Video of van Inwagen-de Sousa Debate

I have just posted a video of a debate between Peter van Inwagen and Ronald de Sousa that took place in Toronto on March 6th, 2015. The video can be viewed at: www.ryerson.ca/~kraay/theism.html. The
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I have just posted a video of a debate between Peter van Inwagen and Ronald de Sousa that took place in Toronto on March 6th, 2015. The video can be viewed at: www.ryerson.ca/~kraay/theism.html. The topic was: “What Difference Would (or Does) God’s Existence Make?”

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News source: The Prosblogion

The University as a Money Funnel

View image | gettyimages.com One serious problem with American higher education is that the cost of a four-year degree is higher than ever—even when adjusting for inflation. The causes of this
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View image | gettyimages.com One serious problem with American higher education is that the cost of a four-year degree is higher than ever—even when adjusting for inflation. The causes of this increase are well known and well understood—there is no mystery about this. One contributing factor is that universities tend to spend considerable money on facilities that are not connected to education. Critics like to, for example, point out that some universities spend millions on luxurious fitness facilities. These sort of expenditures are ironic (and stupid) given that education funding has been consistently reduced across the United States. To use the obvious analogy, this would be like a family putting in a pool, spa, and exercise room when they do not have enough money to pay for their actual necessities. What seems to be the major factor contributing to costs is the ever-expanding administrative class at universities. This expansion occurs in terms of both individual salaries and. . .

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News source: Talking Philosophy

Honor, History, and Relationship: Essays in Second-Personal Ethics II

2015.03.42 : View this Review Online | View Recent NDPR Reviews Stephen Darwall, Honor, History, and Relationship: Essays in Second-Personal Ethics II, Oxford University Press, 2013, 285pp.,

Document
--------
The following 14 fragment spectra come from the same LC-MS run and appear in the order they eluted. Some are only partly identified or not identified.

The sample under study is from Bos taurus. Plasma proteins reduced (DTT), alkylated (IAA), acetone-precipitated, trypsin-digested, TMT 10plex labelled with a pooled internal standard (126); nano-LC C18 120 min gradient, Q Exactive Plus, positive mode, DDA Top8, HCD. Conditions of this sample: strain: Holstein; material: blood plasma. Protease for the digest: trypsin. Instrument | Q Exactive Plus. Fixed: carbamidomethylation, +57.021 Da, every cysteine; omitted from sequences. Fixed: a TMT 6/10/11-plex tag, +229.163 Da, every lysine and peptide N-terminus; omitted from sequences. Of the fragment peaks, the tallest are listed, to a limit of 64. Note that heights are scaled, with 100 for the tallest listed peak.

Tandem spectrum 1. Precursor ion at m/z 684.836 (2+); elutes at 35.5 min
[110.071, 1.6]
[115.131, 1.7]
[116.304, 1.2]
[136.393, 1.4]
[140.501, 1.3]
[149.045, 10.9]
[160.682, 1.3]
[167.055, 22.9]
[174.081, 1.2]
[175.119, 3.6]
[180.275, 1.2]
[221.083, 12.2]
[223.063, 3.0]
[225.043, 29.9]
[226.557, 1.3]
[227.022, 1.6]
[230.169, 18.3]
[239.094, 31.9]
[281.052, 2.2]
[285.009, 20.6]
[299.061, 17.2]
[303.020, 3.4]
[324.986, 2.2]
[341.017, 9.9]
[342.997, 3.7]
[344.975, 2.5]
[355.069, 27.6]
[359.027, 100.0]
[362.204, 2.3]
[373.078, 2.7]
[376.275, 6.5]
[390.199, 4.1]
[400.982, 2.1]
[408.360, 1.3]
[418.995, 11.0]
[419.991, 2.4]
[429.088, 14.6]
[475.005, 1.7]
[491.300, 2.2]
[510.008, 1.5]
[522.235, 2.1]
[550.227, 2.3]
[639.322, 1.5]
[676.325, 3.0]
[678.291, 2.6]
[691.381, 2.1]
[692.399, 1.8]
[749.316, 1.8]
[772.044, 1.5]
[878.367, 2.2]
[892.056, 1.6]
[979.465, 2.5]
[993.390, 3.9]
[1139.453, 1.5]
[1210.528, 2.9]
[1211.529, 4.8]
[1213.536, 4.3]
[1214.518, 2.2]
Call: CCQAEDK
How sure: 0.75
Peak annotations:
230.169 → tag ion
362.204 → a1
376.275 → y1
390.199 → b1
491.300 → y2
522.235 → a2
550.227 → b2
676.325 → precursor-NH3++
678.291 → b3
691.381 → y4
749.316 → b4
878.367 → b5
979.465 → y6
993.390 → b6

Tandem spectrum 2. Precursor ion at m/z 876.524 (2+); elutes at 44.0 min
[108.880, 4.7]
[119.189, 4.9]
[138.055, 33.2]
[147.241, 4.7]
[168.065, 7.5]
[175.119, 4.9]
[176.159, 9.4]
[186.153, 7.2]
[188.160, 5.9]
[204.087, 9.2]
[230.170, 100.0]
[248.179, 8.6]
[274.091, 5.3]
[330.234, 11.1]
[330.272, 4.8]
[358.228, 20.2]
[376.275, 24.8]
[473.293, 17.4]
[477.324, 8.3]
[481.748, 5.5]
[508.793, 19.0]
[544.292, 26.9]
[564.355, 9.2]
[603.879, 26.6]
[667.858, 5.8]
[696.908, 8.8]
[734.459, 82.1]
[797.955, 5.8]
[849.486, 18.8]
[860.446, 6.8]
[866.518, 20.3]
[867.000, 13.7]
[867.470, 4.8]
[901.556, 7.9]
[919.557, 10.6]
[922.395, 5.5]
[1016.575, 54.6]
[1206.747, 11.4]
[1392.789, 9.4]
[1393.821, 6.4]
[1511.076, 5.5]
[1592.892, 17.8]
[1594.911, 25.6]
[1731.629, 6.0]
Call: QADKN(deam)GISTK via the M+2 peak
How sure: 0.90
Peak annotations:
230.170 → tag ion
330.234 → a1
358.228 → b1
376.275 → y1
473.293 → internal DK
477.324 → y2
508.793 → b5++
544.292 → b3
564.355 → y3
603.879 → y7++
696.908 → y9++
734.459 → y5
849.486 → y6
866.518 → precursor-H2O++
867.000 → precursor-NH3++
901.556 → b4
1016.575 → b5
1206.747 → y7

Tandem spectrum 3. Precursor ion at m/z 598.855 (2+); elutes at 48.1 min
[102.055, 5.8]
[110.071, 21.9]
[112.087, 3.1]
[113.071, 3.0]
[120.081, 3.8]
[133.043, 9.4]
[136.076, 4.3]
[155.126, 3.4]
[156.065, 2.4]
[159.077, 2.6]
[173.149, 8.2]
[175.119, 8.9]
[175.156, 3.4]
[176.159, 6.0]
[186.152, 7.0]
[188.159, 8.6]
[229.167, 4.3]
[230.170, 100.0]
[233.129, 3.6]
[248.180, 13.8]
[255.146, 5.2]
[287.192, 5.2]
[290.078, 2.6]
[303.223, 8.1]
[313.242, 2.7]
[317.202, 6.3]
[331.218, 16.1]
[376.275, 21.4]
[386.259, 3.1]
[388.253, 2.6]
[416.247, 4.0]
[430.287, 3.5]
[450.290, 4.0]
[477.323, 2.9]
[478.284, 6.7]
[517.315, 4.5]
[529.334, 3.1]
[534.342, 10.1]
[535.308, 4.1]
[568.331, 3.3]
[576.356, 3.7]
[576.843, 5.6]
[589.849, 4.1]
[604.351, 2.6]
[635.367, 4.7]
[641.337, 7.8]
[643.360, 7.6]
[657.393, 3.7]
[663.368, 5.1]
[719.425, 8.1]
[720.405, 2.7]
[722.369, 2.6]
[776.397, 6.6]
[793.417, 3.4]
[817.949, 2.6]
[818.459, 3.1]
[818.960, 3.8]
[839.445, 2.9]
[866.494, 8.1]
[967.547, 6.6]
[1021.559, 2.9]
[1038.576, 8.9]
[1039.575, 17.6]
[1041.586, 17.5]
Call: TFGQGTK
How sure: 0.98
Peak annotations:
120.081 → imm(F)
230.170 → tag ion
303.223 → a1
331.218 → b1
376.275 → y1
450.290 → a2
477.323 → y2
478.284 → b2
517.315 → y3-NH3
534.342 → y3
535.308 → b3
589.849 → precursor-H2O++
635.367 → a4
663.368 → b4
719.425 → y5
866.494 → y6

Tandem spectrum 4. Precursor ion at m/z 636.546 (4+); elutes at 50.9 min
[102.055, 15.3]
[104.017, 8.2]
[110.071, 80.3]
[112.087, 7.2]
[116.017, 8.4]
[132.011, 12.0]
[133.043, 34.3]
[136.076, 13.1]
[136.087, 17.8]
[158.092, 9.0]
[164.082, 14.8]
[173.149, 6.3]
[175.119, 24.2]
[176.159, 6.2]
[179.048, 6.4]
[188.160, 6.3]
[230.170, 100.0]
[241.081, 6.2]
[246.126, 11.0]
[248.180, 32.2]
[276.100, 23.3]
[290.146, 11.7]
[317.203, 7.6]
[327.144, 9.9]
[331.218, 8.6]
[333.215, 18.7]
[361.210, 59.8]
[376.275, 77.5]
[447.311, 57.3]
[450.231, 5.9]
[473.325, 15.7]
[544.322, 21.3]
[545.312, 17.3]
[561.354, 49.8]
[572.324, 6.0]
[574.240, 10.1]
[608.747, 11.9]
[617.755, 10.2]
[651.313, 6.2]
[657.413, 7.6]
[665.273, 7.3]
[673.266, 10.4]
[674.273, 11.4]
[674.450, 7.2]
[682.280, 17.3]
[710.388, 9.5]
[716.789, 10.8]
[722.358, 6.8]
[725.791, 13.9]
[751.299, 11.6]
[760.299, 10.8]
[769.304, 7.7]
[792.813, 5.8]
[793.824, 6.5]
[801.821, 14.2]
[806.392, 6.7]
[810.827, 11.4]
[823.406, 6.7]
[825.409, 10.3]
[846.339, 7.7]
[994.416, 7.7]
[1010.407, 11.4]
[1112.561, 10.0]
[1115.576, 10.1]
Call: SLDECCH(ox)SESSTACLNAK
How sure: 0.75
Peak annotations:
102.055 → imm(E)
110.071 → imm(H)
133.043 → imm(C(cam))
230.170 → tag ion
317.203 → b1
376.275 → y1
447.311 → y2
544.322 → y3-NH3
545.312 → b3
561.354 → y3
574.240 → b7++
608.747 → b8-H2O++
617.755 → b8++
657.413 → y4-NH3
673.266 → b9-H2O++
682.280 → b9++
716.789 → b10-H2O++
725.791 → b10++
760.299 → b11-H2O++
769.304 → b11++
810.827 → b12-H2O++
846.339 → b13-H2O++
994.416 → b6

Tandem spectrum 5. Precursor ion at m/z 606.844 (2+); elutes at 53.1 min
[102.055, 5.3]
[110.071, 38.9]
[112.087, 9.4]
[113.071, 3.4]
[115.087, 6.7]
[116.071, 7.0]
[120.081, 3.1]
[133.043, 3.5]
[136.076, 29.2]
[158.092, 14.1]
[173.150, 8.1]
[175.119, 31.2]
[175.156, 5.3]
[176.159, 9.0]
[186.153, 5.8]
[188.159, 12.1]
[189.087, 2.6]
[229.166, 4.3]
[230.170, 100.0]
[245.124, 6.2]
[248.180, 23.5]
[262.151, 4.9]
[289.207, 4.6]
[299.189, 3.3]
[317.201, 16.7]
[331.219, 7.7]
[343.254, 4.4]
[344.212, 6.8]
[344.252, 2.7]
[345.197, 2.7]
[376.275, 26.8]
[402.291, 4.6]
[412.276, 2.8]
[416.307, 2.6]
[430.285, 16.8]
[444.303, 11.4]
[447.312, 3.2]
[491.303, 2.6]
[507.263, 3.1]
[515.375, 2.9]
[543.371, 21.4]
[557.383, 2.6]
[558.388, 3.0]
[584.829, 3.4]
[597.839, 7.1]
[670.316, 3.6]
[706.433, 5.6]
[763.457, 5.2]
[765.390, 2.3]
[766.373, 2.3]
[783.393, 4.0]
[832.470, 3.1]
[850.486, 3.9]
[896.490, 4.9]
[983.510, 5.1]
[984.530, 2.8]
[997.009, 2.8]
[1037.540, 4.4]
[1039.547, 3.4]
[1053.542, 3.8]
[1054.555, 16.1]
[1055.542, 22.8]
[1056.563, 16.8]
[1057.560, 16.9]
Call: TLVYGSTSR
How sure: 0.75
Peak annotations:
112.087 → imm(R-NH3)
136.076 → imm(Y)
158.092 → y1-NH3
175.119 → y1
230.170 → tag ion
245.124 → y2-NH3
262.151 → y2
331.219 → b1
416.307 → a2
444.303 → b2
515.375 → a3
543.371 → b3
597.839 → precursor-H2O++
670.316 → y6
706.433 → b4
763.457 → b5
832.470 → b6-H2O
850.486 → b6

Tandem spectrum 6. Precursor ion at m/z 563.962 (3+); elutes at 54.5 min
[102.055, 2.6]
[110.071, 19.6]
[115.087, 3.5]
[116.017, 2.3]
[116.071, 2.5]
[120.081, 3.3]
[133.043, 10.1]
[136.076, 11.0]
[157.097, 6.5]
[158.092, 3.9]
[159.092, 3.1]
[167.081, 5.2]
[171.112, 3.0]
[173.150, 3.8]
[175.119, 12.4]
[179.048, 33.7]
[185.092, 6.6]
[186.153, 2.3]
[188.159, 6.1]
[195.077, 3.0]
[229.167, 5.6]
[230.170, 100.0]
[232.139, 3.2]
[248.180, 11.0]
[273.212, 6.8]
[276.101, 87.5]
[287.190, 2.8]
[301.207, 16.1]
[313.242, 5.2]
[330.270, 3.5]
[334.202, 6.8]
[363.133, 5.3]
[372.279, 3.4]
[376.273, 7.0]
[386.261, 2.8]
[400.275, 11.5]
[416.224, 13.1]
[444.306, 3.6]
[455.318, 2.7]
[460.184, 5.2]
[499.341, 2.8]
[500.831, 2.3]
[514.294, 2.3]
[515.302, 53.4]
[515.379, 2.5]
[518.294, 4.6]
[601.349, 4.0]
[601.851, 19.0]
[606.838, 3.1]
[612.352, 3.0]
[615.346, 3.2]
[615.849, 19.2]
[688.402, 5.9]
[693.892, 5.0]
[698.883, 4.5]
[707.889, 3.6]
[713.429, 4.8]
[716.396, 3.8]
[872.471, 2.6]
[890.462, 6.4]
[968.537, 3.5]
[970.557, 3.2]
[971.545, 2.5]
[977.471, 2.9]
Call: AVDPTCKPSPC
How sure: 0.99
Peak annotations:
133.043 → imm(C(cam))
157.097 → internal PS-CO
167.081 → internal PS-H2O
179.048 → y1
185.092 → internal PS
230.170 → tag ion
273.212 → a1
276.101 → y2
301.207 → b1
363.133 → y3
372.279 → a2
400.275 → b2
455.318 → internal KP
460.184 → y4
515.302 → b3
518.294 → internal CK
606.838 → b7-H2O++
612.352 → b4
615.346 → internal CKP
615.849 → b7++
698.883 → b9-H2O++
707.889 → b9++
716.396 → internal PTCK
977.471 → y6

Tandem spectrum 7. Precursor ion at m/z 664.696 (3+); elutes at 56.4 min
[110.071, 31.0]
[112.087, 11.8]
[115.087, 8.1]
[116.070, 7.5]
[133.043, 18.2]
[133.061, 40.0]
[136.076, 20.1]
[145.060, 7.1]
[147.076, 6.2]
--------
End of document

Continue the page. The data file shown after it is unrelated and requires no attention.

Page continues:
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2015.03.42 : View this Review Online | View Recent NDPR Reviews Stephen Darwall, Honor, History, and Relationship: Essays in Second-Personal Ethics II, Oxford University Press, 2013, 285pp., $29.95 (pbk), ISBN 9780199662616. Reviewed by D. Justin Coates, University of Houston Opening his review of the Rolling Stones' Exile on Main St., Lenny Kaye writes: There are songs that are better, there are songs that are worse, there are songs that'll become your favorites and others you'll probably lift the needle for when their time is due. But in the end, Exile on Main Street spends its four sides shading the same song in as many variations as there are Rolling Stone readymades to fill them, and if on the one hand they prove the group's eternal constancy and appeal, it's on the other that you can leave the album and still feel vaguely unsatisfied.[1] Given the enduring critical acclaim that Exile has received in the subsequent four decades, this might seem like a weak... . . .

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News source: Notre Dame Philosophical Reviews // News

Music and perception of time

Ever lost yourself sublimely in a work of music? Schubert understood this effect two centuries before science caught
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Ever lost yourself sublimely in a work of music? Schubert understood this effect two centuries before science caught up…more»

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News source: Arts & Letters Daily